Chances are you will not be rebuilding the transmission, but rather you will be listening to your customer’s complaint and diagnosing it. Knowing where to start is the most challenging part of the job.
The bottom line with the U151F is that if the electromechanical part of the transmission is not correctly controlling the mechanical components of the transmission, a mechanical failure will happen.
What is the Transmission Doing?
Older automatic transmissions were inefficient. Most had only three forward gears that were shifted independently of the engine, except for a throttle or vacuum signal. The strategy was to smoothly engage clutches and lock the torque converter when a specific rpm is reached. A lot of fuel was wasted spinning the blades of the torque converter and letting the clutches slip.
Some modern automatic trans-missions can provide better fuel mileage than a manual transmission-equipped vehicle. Part of the reason this is the case with Toyota and other transmissions can be attributed to more forward speeds and less frictional losses. But, the real reason for the increased fuel mileage is the management of the engine and transmission together as a single unit — this is the case with the U151F.
If you are dealing with a failed transmission or a malfunctioning transmission that is slipping or has harsh shifts, pull the pan and examine the fluid. Any large metal pieces or a large volume of smaller particles attached to the magnet is a sign that a clutch or brake has been damaged.
Like an engine, most modern transmissions have monitors, drive cycles and enabling criteria. The transmission is looking at inputs on the transmission and engine to determine if there is a fault with the transmission. These inputs include speed (crankshaft and vehicle), fluid temperature and pressure.
The U151F has nine shift solenoids that can generate a lot of codes for opens and shorts. The shift solenoids also have monitors that monitor the performance with pressure sensors and speed sensors. Some of these codes will guide you to a problem with a solenoid or the circuit.
There are two strategies when diagnosing solenoids. The first is to look at the circuit with a meter. The meter can display an open or a short in the circuit by just looking at resistance. But, this is only half of the story. Using a scope to graph the inputs and the outputs will let you see more of the story.
The Lexus and Toyota service information contains “known good” waveforms that even give instructions on scope setup.
One of the most critical data PIDs to check is the operation of the brake pedal switch. The input from the brake pedal is to prevent the engine from stalling while driving in a lockup condition when brakes are suddenly applied. When the brake pedal is depressed, this switch sends a signal to the ECM. Then the ECM cancels the operation of the lockup clutch while braking is in progress.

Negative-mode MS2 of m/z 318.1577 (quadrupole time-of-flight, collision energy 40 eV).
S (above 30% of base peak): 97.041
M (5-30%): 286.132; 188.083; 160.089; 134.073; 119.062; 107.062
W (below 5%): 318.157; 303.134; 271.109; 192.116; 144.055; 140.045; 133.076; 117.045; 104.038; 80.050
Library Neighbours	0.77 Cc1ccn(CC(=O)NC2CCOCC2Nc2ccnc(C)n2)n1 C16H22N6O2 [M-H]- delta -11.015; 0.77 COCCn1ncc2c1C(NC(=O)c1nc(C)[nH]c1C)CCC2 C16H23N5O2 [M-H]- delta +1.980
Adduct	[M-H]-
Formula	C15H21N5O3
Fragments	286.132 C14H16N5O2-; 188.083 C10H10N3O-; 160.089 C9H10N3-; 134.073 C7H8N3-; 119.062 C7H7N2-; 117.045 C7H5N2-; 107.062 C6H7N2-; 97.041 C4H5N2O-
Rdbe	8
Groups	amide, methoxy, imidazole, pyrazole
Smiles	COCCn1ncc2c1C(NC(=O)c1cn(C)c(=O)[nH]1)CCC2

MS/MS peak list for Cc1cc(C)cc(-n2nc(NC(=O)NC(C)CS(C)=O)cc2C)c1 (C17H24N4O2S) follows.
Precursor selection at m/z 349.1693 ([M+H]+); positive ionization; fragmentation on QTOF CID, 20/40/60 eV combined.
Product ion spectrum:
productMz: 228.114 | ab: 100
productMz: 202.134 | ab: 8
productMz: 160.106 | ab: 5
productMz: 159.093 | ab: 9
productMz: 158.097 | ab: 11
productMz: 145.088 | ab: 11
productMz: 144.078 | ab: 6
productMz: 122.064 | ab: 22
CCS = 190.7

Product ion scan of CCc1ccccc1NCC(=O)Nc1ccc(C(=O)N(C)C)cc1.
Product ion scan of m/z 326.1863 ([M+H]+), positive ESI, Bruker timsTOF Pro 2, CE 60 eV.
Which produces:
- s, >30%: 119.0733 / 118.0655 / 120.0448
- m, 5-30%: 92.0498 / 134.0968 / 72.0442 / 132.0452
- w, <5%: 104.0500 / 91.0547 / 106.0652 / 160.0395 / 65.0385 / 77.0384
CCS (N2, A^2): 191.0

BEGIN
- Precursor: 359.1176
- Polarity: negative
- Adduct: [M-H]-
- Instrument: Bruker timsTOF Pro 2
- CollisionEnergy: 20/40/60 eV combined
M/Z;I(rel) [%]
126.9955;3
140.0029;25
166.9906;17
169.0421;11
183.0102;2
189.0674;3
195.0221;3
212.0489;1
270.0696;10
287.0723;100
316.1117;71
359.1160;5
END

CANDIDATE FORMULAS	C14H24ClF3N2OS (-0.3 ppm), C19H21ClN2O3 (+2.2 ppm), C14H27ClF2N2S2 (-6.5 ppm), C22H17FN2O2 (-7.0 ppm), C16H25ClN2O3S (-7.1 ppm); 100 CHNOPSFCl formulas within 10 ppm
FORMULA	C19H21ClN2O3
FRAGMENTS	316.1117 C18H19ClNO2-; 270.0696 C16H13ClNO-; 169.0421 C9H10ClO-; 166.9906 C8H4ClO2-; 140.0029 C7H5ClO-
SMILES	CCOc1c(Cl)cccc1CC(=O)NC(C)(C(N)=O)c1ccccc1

If you see a P0724, it means that the ECM has detected five incidents where the brake light either stayed off or on, and the vehicle speed sensor detected five stops from 0-19 mph. If the switch is defective, it can cause harsh shifts and even a loss of acceleration.
Mechanical tests are still valid on some transmissions. The torque converter lockup test can be performed on the Lexus RX300 and U151F transmission according to the service information. The test involves blocking the wheels, setting the parking brake and taking common sense safety precautions. Next, with your left foot on the brake, floor the accelerator and watch when the engine stalls. The target engine speed is 2,600 rpm for the Lexus.
If the engine stalls, it could be a sign that the engine is down on power, the stator clutch is not engaging or the torque converter clutch is faulty. If the engine stalls at a higher rpm than specified, it could be a sign of low-line pressure, a slipping clutch or low fluid level.
Another test is to measure the time it takes from when the transmission is shifted, to when the shock is felt in the driveline. The test needs to be performed with the transmission fluid between 122-176°F (allow one minute between tests). Three tests should be completed and the average time taken. When shifting from neutral to drive, it should take less than 1.2 seconds, and 1.4 seconds from neutral to reverse.
Longer-than-normal lag times are a sign of low line pressure, the forward/reverse clutch is worn or other components inside the transmission are not operating correctly.
Stall testing and shift times are just the preliminary tests; further tests are required to confirm a fault. In addition, the stall test will not work on later models with throttle-by-wire, and test results can be inconclusive.
If the transmission is replaced with a rebuilt or remanufactured unit, there are three items that need special attention.
First, clean all transmission cooler lines and make sure no contaminants are left behind. Second, when refilling the transmission, use the correct transmission fluid that matches the Toyota World Standard specification.
Third, after the transmission replacement, reflash the latest software to the ECM. Toyota has made software improvements that optimize shift quality and transmission component longevity.